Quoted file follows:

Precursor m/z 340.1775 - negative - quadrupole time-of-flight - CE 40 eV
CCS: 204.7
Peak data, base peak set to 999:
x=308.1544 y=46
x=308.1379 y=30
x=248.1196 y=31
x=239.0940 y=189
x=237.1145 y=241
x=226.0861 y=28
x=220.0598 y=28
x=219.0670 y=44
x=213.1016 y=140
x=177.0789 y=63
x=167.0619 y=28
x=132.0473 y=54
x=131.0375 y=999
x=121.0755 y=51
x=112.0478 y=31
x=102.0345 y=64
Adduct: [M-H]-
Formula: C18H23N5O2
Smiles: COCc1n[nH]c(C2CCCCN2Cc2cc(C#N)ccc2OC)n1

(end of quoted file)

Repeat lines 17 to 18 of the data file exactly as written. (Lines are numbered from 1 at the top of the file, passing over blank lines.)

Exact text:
x=121.0755 y=51
x=112.0478 y=31